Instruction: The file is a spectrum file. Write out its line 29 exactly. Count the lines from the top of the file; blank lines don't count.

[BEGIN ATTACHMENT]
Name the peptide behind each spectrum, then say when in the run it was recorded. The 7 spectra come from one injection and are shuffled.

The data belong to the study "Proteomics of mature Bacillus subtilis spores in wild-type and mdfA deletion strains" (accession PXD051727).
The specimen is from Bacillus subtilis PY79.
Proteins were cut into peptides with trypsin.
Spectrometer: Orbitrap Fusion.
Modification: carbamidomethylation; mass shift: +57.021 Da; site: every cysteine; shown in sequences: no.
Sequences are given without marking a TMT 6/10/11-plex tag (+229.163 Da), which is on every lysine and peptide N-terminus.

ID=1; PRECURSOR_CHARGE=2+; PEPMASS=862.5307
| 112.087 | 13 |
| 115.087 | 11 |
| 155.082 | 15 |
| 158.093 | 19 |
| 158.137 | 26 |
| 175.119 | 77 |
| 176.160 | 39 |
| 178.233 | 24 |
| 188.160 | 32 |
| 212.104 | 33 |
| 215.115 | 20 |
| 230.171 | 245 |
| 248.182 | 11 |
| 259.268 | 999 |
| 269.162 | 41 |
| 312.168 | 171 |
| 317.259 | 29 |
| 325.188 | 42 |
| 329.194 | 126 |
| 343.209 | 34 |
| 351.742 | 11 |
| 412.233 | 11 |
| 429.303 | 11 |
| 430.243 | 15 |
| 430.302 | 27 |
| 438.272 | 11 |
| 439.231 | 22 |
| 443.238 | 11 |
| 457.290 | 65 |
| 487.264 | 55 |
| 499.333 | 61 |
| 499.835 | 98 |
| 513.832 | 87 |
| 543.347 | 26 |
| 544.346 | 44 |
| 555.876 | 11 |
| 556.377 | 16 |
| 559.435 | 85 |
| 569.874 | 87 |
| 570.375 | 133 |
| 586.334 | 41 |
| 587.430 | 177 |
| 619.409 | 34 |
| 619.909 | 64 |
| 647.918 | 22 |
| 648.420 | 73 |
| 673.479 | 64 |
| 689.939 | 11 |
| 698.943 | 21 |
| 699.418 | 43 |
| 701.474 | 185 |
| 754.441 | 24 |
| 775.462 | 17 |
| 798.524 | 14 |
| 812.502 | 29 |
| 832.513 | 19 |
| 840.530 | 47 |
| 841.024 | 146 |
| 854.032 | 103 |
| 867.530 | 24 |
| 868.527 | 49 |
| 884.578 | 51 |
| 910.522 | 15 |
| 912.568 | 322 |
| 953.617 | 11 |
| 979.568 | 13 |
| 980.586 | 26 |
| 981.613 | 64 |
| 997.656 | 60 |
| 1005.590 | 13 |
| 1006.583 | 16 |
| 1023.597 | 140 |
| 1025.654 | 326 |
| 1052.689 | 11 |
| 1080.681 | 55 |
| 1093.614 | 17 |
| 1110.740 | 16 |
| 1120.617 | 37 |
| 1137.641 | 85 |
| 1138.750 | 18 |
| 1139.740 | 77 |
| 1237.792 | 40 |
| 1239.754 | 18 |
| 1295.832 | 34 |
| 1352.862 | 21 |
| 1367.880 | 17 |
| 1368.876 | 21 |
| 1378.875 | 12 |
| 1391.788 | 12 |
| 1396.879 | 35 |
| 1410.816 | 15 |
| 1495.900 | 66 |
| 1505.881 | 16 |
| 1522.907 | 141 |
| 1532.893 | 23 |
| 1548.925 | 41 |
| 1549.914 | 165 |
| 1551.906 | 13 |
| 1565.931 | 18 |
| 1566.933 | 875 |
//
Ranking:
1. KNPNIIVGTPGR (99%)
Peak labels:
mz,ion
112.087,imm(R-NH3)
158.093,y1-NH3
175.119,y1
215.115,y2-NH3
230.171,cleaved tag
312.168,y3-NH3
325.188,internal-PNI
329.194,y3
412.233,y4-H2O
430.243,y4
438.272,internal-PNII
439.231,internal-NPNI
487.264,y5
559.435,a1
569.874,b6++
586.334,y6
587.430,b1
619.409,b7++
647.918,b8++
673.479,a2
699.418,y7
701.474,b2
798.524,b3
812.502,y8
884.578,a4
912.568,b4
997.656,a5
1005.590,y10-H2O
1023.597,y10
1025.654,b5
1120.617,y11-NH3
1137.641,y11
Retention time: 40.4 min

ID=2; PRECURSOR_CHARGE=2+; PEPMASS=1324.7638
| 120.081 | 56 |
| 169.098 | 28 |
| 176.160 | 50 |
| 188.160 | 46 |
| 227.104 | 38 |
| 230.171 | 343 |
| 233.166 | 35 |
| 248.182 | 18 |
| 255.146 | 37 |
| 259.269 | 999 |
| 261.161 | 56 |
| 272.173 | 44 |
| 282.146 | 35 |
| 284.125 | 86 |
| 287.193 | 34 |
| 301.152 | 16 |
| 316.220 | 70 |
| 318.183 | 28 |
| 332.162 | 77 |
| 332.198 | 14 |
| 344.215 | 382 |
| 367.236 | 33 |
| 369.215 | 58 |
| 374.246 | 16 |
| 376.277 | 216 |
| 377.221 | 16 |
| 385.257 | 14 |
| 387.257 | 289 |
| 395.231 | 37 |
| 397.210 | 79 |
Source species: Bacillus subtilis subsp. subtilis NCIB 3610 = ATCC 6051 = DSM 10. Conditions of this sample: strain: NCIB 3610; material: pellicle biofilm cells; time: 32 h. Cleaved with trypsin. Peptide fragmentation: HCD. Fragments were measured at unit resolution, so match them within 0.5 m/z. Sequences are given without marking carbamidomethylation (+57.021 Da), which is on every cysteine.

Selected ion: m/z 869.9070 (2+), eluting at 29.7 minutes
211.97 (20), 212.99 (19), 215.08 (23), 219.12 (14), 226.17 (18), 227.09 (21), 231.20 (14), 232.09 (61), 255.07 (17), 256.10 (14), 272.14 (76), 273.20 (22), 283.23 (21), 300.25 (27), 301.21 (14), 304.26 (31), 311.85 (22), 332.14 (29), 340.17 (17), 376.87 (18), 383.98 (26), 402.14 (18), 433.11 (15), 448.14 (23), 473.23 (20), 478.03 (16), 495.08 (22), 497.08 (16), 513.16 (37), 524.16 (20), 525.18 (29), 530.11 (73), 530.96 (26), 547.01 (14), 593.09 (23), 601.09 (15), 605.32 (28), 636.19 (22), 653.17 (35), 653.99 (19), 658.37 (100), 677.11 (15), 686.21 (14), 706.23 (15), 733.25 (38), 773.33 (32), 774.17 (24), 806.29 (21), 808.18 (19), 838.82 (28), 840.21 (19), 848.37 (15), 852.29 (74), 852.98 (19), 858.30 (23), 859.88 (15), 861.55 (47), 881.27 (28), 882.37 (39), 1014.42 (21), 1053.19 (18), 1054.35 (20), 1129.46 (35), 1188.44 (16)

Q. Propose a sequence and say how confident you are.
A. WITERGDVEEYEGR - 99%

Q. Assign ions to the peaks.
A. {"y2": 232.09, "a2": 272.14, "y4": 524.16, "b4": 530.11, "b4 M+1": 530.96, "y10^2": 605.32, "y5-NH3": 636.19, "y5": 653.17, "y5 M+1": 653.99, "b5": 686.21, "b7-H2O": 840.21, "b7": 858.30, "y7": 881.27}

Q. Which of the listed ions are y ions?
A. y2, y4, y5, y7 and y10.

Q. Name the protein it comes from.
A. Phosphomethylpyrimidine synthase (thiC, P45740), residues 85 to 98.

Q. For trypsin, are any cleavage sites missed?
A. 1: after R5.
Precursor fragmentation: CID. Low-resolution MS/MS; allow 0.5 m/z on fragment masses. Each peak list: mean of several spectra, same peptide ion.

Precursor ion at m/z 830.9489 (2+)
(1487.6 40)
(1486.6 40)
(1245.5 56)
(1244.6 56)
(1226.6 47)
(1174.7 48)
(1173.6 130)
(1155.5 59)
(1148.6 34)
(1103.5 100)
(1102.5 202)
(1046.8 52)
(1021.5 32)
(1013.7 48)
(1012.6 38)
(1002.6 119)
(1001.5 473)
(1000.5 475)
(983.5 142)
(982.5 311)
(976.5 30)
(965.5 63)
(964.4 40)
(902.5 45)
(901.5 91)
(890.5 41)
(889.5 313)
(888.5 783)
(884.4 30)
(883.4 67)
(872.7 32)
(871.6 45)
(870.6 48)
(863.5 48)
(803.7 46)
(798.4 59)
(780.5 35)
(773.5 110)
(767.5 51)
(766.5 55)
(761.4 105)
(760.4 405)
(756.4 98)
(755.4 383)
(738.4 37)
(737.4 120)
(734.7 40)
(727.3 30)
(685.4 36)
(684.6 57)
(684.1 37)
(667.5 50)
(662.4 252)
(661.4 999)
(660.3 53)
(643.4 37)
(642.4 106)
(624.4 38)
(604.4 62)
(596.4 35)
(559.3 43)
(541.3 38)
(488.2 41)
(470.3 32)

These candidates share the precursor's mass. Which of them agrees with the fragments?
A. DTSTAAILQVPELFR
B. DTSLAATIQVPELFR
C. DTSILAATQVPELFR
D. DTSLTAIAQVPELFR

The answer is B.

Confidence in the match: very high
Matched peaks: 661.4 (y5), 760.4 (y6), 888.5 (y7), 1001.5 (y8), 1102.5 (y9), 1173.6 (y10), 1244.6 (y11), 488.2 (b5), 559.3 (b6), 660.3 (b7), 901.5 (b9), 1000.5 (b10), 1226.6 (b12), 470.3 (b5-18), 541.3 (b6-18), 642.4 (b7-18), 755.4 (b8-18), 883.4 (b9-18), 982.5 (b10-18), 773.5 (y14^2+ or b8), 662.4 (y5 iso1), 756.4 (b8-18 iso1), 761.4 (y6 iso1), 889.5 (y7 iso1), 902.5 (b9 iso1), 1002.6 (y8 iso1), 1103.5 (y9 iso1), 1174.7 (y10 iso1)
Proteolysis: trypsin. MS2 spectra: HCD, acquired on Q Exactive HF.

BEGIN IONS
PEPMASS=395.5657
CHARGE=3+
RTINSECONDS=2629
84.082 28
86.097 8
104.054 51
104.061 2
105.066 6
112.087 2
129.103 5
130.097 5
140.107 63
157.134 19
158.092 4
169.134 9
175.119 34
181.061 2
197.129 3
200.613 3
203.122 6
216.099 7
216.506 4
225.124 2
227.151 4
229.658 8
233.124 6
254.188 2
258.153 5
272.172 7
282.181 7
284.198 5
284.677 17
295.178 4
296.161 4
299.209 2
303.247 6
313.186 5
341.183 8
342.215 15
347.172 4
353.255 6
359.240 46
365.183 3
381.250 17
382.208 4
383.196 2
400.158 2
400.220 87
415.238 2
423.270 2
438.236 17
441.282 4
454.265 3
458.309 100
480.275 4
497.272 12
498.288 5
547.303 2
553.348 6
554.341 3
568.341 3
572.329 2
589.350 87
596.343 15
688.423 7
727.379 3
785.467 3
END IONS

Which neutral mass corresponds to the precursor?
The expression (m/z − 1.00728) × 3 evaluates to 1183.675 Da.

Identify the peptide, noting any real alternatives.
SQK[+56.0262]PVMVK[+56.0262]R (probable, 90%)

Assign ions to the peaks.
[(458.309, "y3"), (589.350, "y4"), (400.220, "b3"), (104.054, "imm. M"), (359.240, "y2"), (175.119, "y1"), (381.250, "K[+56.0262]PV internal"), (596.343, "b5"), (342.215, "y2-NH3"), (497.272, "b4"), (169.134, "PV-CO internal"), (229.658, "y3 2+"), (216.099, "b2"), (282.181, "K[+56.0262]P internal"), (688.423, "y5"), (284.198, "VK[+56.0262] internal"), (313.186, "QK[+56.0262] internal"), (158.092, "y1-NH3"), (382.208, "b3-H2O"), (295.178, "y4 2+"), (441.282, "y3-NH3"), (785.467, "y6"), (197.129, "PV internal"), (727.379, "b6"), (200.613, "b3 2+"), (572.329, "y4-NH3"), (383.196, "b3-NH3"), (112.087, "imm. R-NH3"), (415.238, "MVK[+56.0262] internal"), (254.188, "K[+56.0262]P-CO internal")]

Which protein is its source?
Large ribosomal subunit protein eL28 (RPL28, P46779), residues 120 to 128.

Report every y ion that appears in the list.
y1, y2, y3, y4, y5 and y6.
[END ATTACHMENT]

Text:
| 351.742 | 11 |